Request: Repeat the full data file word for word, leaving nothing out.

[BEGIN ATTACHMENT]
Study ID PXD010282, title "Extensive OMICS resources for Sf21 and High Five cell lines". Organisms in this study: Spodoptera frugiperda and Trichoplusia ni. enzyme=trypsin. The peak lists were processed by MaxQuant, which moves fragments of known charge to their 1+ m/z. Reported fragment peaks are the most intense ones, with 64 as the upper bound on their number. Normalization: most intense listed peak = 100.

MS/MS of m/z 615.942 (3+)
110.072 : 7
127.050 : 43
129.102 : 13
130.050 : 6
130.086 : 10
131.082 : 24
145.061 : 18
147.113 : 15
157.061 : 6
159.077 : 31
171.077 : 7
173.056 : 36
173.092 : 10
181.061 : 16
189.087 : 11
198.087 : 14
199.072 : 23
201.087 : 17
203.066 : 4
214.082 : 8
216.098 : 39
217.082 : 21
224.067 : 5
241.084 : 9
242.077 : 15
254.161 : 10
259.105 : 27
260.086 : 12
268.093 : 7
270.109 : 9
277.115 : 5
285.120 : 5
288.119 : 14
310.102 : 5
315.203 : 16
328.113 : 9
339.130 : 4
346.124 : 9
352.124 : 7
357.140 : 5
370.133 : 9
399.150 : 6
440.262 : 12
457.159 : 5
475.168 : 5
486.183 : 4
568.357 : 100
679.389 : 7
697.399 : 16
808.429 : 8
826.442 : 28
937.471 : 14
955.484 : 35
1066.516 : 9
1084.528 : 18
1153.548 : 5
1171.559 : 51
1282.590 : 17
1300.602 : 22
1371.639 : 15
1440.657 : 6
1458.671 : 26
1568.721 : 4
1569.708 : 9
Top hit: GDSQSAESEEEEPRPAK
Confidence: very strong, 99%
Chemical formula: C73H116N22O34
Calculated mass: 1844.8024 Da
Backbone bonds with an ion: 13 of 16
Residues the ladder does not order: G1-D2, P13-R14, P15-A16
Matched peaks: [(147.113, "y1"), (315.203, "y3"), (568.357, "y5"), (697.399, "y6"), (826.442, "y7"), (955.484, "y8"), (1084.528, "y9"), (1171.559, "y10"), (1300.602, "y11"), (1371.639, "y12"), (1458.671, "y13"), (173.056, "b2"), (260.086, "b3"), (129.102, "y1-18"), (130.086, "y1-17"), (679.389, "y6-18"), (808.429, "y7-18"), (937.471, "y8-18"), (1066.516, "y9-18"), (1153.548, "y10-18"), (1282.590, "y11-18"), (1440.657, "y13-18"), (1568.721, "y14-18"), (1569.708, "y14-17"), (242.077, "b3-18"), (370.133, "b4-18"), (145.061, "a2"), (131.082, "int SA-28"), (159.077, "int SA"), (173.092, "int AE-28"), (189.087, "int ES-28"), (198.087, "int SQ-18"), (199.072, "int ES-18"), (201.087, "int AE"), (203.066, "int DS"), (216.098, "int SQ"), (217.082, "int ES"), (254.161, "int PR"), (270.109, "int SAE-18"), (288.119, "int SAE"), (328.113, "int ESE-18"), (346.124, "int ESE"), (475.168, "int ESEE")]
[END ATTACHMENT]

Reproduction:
Study ID PXD010282, title "Extensive OMICS resources for Sf21 and High Five cell lines". Organisms in this study: Spodoptera frugiperda and Trichoplusia ni. enzyme=trypsin. The peak lists were processed by MaxQuant, which moves fragments of known charge to their 1+ m/z. Reported fragment peaks are the most intense ones, with 64 as the upper bound on their number. Normalization: most intense listed peak = 100.

MS/MS of m/z 615.942 (3+)
110.072 : 7
127.050 : 43
129.102 : 13
130.050 : 6
130.086 : 10
131.082 : 24
145.061 : 18
147.113 : 15
157.061 : 6
159.077 : 31
171.077 : 7
173.056 : 36
173.092 : 10
181.061 : 16
189.087 : 11
198.087 : 14
199.072 : 23
201.087 : 17
203.066 : 4
214.082 : 8
216.098 : 39
217.082 : 21
224.067 : 5
241.084 : 9
242.077 : 15
254.161 : 10
259.105 : 27
260.086 : 12
268.093 : 7
270.109 : 9
277.115 : 5
285.120 : 5
288.119 : 14
310.102 : 5
315.203 : 16
328.113 : 9
339.130 : 4
346.124 : 9
352.124 : 7
357.140 : 5
370.133 : 9
399.150 : 6
440.262 : 12
457.159 : 5
475.168 : 5
486.183 : 4
568.357 : 100
679.389 : 7
697.399 : 16
808.429 : 8
826.442 : 28
937.471 : 14
955.484 : 35
1066.516 : 9
1084.528 : 18
1153.548 : 5
1171.559 : 51
1282.590 : 17
1300.602 : 22
1371.639 : 15
1440.657 : 6
1458.671 : 26
1568.721 : 4
1569.708 : 9
Top hit: GDSQSAESEEEEPRPAK
Confidence: very strong, 99%
Chemical formula: C73H116N22O34
Calculated mass: 1844.8024 Da
Backbone bonds with an ion: 13 of 16
Residues the ladder does not order: G1-D2, P13-R14, P15-A16
Matched peaks: [(147.113, "y1"), (315.203, "y3"), (568.357, "y5"), (697.399, "y6"), (826.442, "y7"), (955.484, "y8"), (1084.528, "y9"), (1171.559, "y10"), (1300.602, "y11"), (1371.639, "y12"), (1458.671, "y13"), (173.056, "b2"), (260.086, "b3"), (129.102, "y1-18"), (130.086, "y1-17"), (679.389, "y6-18"), (808.429, "y7-18"), (937.471, "y8-18"), (1066.516, "y9-18"), (1153.548, "y10-18"), (1282.590, "y11-18"), (1440.657, "y13-18"), (1568.721, "y14-18"), (1569.708, "y14-17"), (242.077, "b3-18"), (370.133, "b4-18"), (145.061, "a2"), (131.082, "int SA-28"), (159.077, "int SA"), (173.092, "int AE-28"), (189.087, "int ES-28"), (198.087, "int SQ-18"), (199.072, "int ES-18"), (201.087, "int AE"), (203.066, "int DS"), (216.098, "int SQ"), (217.082, "int ES"), (254.161, "int PR"), (270.109, "int SAE-18"), (288.119, "int SAE"), (328.113, "int ESE-18"), (346.124, "int ESE"), (475.168, "int ESEE")]